Blood-thinning medications: The so-called anticoagulants, also called platelet aggregation inhibitors (e.g., Aspirin, Plavix, Brilique or Efient), act on the blood platelets (thrombocytes) and thus inhibit blood clotting. They thus reduce the risk of blood clots (thrombi) forming in the coronary arteries, which can block the coronary arteries and thus lead to a heart attack. However, anticoagulants are also particularly important after surgery, when a stent has been inserted into the coronary arteries. They then protect the coronary vessel from acute occlusion, which could have serious consequences.
Beta-receptor blockers: Beta-blockers inhibit the action of stress hormones. They ensure that blood pressure is lowered and the heart beats more slowly. As a result, oxygen consumption by the heart muscle decreases. Angina pectoris symptoms are thus alleviated. In heart attack patients, beta-blockers can reduce the risk of developing secondary diseases or dying from vascular disease.
Nitrates and calcium antagonists: Nitrates and calcium antagonists have a vasodilatory effect. On the one hand, this improves blood flow to the heart and supplies it with oxygen; on the other hand, they slow down the flow of blood from the body to the heart. The heart thus has to pump less and its oxygen consumption decreases. Nitrates can quickly relieve symptoms of acute angina pectoris attacks.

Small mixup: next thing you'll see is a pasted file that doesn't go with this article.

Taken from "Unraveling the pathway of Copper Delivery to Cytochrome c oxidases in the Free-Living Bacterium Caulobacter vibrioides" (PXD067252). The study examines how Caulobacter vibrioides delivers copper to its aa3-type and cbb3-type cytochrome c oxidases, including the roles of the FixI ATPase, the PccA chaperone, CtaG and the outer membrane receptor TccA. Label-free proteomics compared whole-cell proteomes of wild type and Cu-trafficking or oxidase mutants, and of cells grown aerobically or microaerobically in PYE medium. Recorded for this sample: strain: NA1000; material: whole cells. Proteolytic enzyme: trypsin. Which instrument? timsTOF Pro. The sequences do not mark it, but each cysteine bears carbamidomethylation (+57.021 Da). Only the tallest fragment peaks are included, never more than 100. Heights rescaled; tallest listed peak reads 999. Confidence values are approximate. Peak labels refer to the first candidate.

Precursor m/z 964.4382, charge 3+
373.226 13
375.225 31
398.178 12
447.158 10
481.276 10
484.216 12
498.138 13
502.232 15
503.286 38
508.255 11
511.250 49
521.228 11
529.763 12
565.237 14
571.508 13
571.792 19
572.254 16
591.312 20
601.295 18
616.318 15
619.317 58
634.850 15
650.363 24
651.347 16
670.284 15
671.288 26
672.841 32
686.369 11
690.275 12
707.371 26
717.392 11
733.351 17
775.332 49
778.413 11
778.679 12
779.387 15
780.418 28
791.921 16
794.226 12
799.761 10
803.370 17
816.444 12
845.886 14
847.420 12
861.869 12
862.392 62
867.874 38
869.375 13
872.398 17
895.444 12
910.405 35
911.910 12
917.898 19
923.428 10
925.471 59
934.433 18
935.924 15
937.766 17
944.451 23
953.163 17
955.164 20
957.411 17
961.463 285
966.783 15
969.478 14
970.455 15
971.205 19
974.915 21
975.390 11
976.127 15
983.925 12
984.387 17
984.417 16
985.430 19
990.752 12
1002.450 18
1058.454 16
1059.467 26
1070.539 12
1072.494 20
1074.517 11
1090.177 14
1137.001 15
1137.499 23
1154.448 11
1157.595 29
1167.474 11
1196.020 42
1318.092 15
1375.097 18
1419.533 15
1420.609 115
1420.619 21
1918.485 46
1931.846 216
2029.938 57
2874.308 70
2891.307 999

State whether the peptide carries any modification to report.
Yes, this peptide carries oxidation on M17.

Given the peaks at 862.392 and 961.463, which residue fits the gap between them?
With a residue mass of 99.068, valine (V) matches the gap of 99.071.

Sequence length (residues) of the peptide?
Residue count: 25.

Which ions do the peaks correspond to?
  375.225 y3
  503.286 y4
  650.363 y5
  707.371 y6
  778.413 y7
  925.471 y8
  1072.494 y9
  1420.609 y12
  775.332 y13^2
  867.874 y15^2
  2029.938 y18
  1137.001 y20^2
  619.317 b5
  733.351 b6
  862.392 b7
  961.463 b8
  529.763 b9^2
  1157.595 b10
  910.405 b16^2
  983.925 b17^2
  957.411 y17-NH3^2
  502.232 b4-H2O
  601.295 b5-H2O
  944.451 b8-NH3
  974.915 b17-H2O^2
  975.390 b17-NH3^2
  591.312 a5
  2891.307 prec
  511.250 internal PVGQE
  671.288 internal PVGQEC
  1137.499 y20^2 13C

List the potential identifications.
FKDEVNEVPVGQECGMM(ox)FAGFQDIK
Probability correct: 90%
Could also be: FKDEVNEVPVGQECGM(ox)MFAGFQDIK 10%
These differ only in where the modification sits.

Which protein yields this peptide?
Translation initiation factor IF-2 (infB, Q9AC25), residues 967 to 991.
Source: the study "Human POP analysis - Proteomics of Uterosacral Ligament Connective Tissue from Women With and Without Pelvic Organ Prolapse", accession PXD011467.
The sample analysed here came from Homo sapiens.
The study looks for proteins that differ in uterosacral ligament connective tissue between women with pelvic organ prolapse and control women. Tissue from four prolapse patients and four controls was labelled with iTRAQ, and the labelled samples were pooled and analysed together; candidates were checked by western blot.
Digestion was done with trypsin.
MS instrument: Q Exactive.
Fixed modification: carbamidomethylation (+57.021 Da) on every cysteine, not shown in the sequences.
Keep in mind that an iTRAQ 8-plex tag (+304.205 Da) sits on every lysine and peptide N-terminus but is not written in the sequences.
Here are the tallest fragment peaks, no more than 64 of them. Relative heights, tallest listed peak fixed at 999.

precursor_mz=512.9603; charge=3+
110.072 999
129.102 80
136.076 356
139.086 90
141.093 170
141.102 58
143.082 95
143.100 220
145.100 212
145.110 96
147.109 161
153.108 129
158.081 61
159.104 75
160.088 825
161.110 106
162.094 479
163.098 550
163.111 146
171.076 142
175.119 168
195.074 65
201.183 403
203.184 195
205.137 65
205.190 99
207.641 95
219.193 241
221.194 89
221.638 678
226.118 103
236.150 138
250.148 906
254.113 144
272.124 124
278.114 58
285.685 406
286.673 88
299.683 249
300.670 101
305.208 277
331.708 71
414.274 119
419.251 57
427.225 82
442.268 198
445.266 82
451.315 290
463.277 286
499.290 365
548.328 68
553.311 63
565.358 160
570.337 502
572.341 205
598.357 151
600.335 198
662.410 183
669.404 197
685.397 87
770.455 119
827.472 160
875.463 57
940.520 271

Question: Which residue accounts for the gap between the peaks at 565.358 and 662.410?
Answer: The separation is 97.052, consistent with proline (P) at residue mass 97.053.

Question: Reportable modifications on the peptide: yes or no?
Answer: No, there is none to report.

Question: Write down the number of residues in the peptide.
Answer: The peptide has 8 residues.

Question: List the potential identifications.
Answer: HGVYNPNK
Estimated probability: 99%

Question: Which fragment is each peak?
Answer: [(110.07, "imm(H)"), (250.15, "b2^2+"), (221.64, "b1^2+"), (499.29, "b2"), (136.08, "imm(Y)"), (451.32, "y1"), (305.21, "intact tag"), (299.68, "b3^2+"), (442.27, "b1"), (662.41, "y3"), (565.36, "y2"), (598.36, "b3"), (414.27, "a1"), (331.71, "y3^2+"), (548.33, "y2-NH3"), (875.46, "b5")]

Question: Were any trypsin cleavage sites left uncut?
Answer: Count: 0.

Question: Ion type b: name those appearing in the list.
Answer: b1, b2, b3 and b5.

Cholesterol-lowering agents: Excessive cholesterol levels promote the development and progression of arteriosclerosis. To control elevated blood lipid levels, we usually prescribe statins. A recently published study showed that the commonly described side effects of statins, such as muscle pain, are rare. Even if your blood lipid levels are normal, these medications have a positive effect on the progression of your coronary artery disease and should therefore be taken if you already have established coronary artery disease.
Furthermore, there are other medications available (e.g. ranolazine, nicorandil or ivabradine) which can be used in special situations. They are mainly used if certain reasons speak against taking first-line drugs or if they do not have the desired effect.